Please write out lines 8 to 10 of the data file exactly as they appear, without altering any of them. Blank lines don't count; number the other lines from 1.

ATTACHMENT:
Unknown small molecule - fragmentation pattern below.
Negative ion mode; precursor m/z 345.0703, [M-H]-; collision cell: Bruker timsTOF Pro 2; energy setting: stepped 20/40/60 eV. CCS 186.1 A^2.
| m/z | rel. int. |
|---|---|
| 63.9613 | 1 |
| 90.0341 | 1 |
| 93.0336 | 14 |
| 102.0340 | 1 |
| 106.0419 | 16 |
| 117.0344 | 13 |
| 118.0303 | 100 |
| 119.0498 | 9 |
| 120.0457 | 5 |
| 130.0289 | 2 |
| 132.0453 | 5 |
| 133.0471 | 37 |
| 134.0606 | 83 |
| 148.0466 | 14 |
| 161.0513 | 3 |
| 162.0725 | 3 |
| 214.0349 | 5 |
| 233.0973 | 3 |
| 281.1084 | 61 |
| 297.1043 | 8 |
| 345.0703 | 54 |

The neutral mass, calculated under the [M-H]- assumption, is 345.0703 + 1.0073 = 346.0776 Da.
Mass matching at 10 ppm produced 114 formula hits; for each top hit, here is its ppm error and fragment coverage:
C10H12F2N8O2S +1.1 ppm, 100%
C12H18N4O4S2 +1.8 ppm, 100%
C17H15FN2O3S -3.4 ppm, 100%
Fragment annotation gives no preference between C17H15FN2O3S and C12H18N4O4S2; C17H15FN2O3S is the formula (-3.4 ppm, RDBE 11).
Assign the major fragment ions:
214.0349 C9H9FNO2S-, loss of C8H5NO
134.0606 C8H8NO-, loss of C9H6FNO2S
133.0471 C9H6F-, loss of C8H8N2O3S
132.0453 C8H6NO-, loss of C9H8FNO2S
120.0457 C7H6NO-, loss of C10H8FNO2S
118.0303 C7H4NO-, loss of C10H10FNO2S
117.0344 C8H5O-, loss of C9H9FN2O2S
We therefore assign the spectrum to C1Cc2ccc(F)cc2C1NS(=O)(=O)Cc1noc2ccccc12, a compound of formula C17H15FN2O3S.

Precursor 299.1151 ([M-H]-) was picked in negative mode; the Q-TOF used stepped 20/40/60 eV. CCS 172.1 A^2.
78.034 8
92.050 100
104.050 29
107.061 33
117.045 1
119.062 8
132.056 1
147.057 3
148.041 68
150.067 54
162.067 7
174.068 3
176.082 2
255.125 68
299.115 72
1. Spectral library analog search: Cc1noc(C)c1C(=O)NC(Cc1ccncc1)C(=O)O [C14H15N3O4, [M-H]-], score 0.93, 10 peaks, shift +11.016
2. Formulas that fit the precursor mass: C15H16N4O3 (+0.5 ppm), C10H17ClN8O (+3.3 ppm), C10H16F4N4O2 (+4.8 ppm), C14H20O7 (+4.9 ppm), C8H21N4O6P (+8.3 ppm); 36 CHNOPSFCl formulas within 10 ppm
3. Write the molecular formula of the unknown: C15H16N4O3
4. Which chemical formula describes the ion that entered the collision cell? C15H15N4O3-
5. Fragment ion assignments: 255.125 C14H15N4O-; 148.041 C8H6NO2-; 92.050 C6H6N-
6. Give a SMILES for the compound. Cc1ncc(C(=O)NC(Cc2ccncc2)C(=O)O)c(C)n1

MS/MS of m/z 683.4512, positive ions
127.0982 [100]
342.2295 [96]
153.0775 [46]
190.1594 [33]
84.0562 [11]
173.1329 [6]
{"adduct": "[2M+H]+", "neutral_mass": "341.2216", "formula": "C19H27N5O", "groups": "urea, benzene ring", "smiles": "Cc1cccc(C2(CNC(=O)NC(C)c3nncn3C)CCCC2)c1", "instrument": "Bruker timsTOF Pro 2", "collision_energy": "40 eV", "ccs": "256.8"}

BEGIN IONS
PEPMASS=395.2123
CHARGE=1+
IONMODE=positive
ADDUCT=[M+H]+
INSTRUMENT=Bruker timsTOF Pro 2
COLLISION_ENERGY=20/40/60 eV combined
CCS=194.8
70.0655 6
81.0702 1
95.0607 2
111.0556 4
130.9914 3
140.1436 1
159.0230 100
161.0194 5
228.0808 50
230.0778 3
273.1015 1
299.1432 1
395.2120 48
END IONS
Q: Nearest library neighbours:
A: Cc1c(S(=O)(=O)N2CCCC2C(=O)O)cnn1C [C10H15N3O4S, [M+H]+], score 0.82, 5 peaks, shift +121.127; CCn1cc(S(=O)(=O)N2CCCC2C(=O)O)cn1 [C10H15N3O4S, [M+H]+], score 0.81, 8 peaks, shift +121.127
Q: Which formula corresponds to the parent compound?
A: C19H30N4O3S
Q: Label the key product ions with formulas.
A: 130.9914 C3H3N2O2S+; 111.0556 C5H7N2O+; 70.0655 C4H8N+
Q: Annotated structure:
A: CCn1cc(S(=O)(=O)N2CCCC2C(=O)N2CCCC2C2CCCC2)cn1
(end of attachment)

| 102.0340 | 1 |
| 106.0419 | 16 |
| 117.0344 | 13 |